6. #26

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    A meter is quite a bit! I'll have to take a look at the Rolleinars as well.

    What kind of distortion are we talking about here? pin-cushion? Barrel distortion? In another category of its own?

  7. #27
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    I would recommend a good T rolleiflex. You should be able to find one at reasonable cost in "user" condition. ten years ago I bought a 2.8E Planar in user condition for about 300 bucks. Remember only the mint Rolleis have been driven up by collectors.

    And someone made a good point about the Rolleicords. Anything from the model III onward is very usable. They have fine lenses and are cheaper. The only thing you give up is the automatic shutter cocking as the film advances. The advantage is the 'Cords are much easier to repair by any decent repairman and cheaper. I will vouch for Krikor Marallian being an honest guy. Harry is local to you, which may help. But his turn around time can be pretty long.

  8. #28
    Rolleiflexible's Avatar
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    Jason, it's perspective distortion. Actually, it's not distrotion at all -- it's a faithful rendition of the person photographed. But at a range of only two feet, closer objects begin to look disproportionately large, because of their closeness to you, in life as in photography. So, noses in portraits begin to look bulbous, because they are closer to the camera. That's the problem in a nutshell. Bigger noses.

    Having shot thousands of rolls of portraits with Rolleiflexes, I can say with some certainty that if you think you are going to rely heavily on Rolleinars to create full-frame headshots with a regular Rolleiflex, you are going to be sadly disappointed. For that kind of work, you have two Rolleiflex options. (1) Shoot from about three feet away, without Rolleinar, and crop. (2) Buy a Tele Rolleiflex and a set of Bay 3 Rolleinars to go with it. The Tele Rolleiflex will set you back big cash (Ken Hansen has one in user condition for something over $1,500) and then expect to pay another $500 or so for the Rolleinars.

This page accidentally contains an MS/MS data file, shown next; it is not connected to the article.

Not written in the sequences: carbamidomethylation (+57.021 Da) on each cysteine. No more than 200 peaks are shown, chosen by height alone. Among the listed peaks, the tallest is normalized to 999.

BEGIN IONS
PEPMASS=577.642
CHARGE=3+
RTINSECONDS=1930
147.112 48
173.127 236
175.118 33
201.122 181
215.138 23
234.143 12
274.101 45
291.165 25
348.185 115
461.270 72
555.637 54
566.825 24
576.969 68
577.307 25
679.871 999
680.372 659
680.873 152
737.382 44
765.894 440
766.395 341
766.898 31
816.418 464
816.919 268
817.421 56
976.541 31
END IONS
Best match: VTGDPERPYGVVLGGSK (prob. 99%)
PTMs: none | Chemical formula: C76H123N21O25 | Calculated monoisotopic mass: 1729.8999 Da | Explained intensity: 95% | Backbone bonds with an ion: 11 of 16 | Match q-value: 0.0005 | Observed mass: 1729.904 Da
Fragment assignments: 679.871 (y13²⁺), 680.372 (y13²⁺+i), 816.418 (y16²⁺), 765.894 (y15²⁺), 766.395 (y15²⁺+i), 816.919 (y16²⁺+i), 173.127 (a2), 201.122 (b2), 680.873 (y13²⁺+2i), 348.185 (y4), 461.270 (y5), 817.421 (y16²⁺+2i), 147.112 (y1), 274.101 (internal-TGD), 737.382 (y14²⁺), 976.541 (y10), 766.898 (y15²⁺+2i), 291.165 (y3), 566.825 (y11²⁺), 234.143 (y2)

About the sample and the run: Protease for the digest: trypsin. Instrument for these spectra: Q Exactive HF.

Sanders

    Quote Originally Posted by jasonjoo View Post
    A meter is quite a bit! I'll have to take a look at the Rolleinars as well.

    What kind of distortion are we talking about here? pin-cushion? Barrel distortion? In another category of its own?

  9. #29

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    I'm with Sanders. I really love my Rollei Automat MV-EVS. (It was my fathers. He shot sports with it!) But Rollei TLRs are not great choices for headshot type photos. A Mamiya RB or RZ, a Hasselblad, a Rollei SLR or ... would make a better choice. The main advantage of a Rollei TLR is unobtrusive operation, low vibration, and portability.

  10. #30
    Rolleiflexible's Avatar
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    Quote Originally Posted by Peter De Smidt View Post
    But Rollei TLRs are not great choices for headshot type photos.
    Tele Rolleiflexes excepted, of course -- they excel at tight portraits, if you fit them with Rolleinars.

    Sanders